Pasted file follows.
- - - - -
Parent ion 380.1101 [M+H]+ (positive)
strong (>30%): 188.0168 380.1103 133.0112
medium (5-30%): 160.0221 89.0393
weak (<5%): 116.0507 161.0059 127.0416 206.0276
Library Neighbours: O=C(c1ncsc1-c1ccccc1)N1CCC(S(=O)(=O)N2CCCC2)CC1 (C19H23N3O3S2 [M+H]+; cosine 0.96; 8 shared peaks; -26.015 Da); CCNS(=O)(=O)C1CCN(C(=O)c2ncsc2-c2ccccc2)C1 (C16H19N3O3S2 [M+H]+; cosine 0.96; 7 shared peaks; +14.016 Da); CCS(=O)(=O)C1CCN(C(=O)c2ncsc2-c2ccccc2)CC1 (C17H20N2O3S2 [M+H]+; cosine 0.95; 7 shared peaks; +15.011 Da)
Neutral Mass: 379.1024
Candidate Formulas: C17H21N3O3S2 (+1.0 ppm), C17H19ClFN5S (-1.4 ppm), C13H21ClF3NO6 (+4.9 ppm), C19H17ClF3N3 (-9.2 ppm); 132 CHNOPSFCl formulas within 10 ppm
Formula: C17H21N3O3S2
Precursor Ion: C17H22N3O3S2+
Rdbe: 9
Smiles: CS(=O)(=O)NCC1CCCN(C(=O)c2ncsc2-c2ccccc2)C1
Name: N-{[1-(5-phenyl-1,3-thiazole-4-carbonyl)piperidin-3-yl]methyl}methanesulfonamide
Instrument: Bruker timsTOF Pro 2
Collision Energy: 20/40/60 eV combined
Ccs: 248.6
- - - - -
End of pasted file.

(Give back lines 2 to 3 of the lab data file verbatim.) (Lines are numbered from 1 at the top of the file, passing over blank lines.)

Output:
strong (>30%): 188.0168 380.1103 133.0112
medium (5-30%): 160.0221 89.0393